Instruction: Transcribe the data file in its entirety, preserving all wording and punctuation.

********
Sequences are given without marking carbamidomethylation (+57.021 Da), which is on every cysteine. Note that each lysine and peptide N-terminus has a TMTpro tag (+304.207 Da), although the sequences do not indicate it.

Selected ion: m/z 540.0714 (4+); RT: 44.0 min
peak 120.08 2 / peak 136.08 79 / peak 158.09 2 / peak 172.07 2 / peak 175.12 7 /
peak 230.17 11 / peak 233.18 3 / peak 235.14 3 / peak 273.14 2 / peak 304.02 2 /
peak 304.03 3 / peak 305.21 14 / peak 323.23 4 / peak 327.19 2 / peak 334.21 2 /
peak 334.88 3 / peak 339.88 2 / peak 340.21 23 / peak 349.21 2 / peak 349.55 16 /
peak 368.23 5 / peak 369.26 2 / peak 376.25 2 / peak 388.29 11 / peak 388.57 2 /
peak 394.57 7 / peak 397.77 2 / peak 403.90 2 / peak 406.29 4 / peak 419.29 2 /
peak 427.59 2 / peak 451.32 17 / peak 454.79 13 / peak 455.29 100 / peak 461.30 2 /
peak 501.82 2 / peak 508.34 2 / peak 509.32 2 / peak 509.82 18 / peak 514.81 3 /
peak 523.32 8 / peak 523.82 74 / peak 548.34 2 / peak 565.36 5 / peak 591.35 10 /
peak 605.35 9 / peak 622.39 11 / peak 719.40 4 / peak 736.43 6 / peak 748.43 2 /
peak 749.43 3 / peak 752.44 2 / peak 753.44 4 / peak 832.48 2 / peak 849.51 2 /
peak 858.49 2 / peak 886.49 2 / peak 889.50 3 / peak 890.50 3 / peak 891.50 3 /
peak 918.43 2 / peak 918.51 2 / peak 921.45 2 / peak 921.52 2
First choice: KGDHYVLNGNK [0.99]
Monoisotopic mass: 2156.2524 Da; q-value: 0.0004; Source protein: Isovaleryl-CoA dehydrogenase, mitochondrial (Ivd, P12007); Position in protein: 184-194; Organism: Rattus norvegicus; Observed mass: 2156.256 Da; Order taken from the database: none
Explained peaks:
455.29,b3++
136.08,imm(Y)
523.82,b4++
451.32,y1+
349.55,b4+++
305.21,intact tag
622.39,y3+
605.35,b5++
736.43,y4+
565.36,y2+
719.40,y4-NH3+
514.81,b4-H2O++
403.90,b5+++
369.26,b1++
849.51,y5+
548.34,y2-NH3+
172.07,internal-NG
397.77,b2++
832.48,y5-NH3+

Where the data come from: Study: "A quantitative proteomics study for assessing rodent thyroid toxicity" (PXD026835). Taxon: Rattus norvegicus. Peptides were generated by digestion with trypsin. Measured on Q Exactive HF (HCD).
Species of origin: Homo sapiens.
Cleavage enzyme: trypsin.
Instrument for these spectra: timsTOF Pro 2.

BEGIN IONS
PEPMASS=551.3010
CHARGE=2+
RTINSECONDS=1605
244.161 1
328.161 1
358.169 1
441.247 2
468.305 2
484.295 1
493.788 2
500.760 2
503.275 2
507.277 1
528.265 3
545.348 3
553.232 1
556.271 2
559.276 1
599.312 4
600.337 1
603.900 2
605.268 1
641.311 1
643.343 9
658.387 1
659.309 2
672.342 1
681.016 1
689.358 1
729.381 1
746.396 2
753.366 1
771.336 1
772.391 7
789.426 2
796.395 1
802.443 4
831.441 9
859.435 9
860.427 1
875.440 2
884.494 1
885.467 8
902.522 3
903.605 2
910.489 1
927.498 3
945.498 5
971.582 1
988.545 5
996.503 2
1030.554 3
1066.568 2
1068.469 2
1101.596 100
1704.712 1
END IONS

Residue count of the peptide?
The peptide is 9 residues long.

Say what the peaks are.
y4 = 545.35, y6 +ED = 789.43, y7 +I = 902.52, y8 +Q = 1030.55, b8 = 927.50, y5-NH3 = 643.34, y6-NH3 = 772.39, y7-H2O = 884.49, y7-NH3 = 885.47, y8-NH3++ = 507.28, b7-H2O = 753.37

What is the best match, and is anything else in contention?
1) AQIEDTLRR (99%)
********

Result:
Sequences are given without marking carbamidomethylation (+57.021 Da), which is on every cysteine. Note that each lysine and peptide N-terminus has a TMTpro tag (+304.207 Da), although the sequences do not indicate it.

Selected ion: m/z 540.0714 (4+); RT: 44.0 min
peak 120.08 2 / peak 136.08 79 / peak 158.09 2 / peak 172.07 2 / peak 175.12 7 /
peak 230.17 11 / peak 233.18 3 / peak 235.14 3 / peak 273.14 2 / peak 304.02 2 /
peak 304.03 3 / peak 305.21 14 / peak 323.23 4 / peak 327.19 2 / peak 334.21 2 /
peak 334.88 3 / peak 339.88 2 / peak 340.21 23 / peak 349.21 2 / peak 349.55 16 /
peak 368.23 5 / peak 369.26 2 / peak 376.25 2 / peak 388.29 11 / peak 388.57 2 /
peak 394.57 7 / peak 397.77 2 / peak 403.90 2 / peak 406.29 4 / peak 419.29 2 /
peak 427.59 2 / peak 451.32 17 / peak 454.79 13 / peak 455.29 100 / peak 461.30 2 /
peak 501.82 2 / peak 508.34 2 / peak 509.32 2 / peak 509.82 18 / peak 514.81 3 /
peak 523.32 8 / peak 523.82 74 / peak 548.34 2 / peak 565.36 5 / peak 591.35 10 /
peak 605.35 9 / peak 622.39 11 / peak 719.40 4 / peak 736.43 6 / peak 748.43 2 /
peak 749.43 3 / peak 752.44 2 / peak 753.44 4 / peak 832.48 2 / peak 849.51 2 /
peak 858.49 2 / peak 886.49 2 / peak 889.50 3 / peak 890.50 3 / peak 891.50 3 /
peak 918.43 2 / peak 918.51 2 / peak 921.45 2 / peak 921.52 2
First choice: KGDHYVLNGNK [0.99]
Monoisotopic mass: 2156.2524 Da; q-value: 0.0004; Source protein: Isovaleryl-CoA dehydrogenase, mitochondrial (Ivd, P12007); Position in protein: 184-194; Organism: Rattus norvegicus; Observed mass: 2156.256 Da; Order taken from the database: none
Explained peaks:
455.29,b3++
136.08,imm(Y)
523.82,b4++
451.32,y1+
349.55,b4+++
305.21,intact tag
622.39,y3+
605.35,b5++
736.43,y4+
565.36,y2+
719.40,y4-NH3+
514.81,b4-H2O++
403.90,b5+++
369.26,b1++
849.51,y5+
548.34,y2-NH3+
172.07,internal-NG
397.77,b2++
832.48,y5-NH3+

Where the data come from: Study: "A quantitative proteomics study for assessing rodent thyroid toxicity" (PXD026835). Taxon: Rattus norvegicus. Peptides were generated by digestion with trypsin. Measured on Q Exactive HF (HCD).
Species of origin: Homo sapiens.
Cleavage enzyme: trypsin.
Instrument for these spectra: timsTOF Pro 2.

BEGIN IONS
PEPMASS=551.3010
CHARGE=2+
RTINSECONDS=1605
244.161 1
328.161 1
358.169 1
441.247 2
468.305 2
484.295 1
493.788 2
500.760 2
503.275 2
507.277 1
528.265 3
545.348 3
553.232 1
556.271 2
559.276 1
599.312 4
600.337 1
603.900 2
605.268 1
641.311 1
643.343 9
658.387 1
659.309 2
672.342 1
681.016 1
689.358 1
729.381 1
746.396 2
753.366 1
771.336 1
772.391 7
789.426 2
796.395 1
802.443 4
831.441 9
859.435 9
860.427 1
875.440 2
884.494 1
885.467 8
902.522 3
903.605 2
910.489 1
927.498 3
945.498 5
971.582 1
988.545 5
996.503 2
1030.554 3
1066.568 2
1068.469 2
1101.596 100
1704.712 1
END IONS

Residue count of the peptide?
The peptide is 9 residues long.

Say what the peaks are.
y4 = 545.35, y6 +ED = 789.43, y7 +I = 902.52, y8 +Q = 1030.55, b8 = 927.50, y5-NH3 = 643.34, y6-NH3 = 772.39, y7-H2O = 884.49, y7-NH3 = 885.47, y8-NH3++ = 507.28, b7-H2O = 753.37

What is the best match, and is anything else in contention?
1) AQIEDTLRR (99%)